A couple of weeks ago, we harvested our sweet potatoes. The photograph above shows the bed shortly before harvest. As you can see, the sweet potato vines had grown and spread prolifically.
In May, we had planted several sweet potato slips from Territorial Seeds. Slips are essentially dry rooted seedlings. Approximately six plants survived and thrived.
Sweet potatoes usually take about four months until harvest to fully form big, fat roots.
After cutting back all of the vine growth, the each plant looked the photograph above. For some of the plants, you could see some of the roots protruding from the ground.
After it was all said and done, we harvested quite a few large, roots that are very sweet and tasty. It is difficult to tell from the photograph below, but some of these roots were enormous. To give you a sense of scale, the trowel in the photograph below is twelve inches long.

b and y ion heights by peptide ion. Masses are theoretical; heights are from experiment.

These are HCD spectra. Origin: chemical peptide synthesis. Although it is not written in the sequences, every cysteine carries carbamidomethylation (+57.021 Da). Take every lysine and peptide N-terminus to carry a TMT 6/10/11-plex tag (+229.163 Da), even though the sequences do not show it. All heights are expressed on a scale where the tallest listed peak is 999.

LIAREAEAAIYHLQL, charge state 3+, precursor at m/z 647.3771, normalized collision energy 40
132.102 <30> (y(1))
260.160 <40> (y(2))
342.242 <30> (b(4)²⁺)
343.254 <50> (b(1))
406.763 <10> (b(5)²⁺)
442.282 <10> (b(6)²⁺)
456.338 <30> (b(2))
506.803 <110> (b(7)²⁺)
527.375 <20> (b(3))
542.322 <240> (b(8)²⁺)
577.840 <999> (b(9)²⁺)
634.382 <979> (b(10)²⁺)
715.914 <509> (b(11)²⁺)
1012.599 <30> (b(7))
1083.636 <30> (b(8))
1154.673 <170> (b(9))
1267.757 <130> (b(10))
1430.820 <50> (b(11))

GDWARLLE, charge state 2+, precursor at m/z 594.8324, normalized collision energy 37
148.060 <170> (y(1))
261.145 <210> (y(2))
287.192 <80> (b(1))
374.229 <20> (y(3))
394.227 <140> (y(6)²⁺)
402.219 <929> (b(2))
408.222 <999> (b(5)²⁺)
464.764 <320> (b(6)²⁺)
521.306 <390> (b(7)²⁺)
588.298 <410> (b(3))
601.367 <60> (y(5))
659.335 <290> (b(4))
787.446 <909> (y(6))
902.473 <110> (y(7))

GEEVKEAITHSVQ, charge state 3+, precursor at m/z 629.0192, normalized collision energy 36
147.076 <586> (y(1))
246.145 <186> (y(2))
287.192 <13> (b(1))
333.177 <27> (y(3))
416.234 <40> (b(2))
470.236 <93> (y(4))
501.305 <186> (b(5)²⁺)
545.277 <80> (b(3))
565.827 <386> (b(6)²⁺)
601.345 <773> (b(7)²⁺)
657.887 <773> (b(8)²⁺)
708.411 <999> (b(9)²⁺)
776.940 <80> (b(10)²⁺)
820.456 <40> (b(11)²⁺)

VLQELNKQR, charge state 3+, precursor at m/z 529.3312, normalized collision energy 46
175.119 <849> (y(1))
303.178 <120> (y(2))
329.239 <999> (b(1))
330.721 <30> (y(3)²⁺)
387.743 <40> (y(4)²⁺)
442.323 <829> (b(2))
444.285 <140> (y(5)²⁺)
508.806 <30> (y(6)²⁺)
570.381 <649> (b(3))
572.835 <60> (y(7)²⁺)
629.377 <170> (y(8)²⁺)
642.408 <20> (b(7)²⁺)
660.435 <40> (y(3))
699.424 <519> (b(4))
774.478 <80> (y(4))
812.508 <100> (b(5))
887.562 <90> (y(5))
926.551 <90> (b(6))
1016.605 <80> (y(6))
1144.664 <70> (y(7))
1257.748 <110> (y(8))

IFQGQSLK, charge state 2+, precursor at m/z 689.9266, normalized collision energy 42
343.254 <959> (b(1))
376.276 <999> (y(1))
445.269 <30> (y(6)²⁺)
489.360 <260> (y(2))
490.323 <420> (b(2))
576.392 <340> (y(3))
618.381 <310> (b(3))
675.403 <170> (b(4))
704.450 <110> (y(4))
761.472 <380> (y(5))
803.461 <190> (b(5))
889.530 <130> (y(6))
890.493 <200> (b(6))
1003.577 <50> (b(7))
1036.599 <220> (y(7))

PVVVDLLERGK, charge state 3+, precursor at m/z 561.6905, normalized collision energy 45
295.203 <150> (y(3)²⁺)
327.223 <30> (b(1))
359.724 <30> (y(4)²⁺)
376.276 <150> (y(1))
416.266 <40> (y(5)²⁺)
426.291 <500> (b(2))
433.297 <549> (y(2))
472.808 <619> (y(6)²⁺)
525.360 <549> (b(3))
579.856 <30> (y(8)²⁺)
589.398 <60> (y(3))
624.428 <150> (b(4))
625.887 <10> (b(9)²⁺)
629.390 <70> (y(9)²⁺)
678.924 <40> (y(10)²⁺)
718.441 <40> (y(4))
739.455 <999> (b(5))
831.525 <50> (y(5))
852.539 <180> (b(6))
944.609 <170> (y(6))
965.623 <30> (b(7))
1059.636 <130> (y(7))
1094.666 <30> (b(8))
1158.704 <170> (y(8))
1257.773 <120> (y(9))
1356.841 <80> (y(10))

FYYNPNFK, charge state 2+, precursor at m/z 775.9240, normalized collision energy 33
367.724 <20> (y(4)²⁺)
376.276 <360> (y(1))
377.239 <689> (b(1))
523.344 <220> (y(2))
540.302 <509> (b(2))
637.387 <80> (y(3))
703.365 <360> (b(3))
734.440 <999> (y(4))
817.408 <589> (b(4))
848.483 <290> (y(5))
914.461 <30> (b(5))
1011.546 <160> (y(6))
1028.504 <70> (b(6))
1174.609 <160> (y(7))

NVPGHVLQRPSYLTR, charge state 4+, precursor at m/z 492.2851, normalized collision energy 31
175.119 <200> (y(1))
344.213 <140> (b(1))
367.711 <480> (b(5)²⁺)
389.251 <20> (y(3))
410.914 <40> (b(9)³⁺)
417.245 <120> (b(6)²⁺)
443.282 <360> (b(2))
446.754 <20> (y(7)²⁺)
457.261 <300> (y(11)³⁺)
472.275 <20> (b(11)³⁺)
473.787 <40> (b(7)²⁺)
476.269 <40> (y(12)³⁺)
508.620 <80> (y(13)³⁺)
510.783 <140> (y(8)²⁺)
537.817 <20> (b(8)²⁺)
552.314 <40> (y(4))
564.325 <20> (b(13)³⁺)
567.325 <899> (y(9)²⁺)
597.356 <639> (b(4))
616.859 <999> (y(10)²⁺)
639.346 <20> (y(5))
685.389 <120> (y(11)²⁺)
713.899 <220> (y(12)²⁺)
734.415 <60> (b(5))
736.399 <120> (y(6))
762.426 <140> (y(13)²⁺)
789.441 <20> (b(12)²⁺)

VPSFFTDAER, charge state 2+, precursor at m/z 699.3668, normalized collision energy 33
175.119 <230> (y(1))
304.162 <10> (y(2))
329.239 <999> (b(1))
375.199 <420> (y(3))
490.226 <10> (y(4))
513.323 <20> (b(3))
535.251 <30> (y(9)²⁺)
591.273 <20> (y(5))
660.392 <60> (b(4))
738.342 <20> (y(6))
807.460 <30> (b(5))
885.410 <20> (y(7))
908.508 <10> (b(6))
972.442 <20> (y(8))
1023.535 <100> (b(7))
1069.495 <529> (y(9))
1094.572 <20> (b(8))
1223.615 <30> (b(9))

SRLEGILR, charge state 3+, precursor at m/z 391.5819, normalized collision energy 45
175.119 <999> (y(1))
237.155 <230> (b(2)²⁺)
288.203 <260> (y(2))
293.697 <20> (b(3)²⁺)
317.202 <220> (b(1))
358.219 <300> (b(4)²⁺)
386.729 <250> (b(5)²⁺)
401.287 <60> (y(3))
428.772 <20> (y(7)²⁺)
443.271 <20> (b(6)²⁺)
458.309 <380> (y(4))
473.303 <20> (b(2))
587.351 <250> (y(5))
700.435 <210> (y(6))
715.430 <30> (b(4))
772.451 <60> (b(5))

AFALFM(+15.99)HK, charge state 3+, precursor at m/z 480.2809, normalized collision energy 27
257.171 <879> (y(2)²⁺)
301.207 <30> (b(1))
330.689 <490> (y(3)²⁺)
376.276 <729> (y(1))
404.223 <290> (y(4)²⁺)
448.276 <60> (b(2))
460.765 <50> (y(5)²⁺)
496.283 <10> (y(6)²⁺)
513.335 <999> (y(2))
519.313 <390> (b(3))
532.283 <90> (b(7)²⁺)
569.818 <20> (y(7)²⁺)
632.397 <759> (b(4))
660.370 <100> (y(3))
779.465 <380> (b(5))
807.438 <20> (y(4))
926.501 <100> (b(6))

T0 cure these sweet potatoes, I put them in the shade under our covered porch and let them cure for approximately one week. I am now keeping them in my second refrigerator.
Most experts recommend that you harvest sweet potatoes before temperatures fall below 50 degrees. Harvest when the ground is dry so the roots are not damaged when you dig them up. Do not brush the soil and dirt off of the roots until you are ready to eat them. Howard Garrett recommends that after harvesting, to store the roots in containers in a warm, humid place for two weeks and, thereafter, at 55 degrees for up to three months.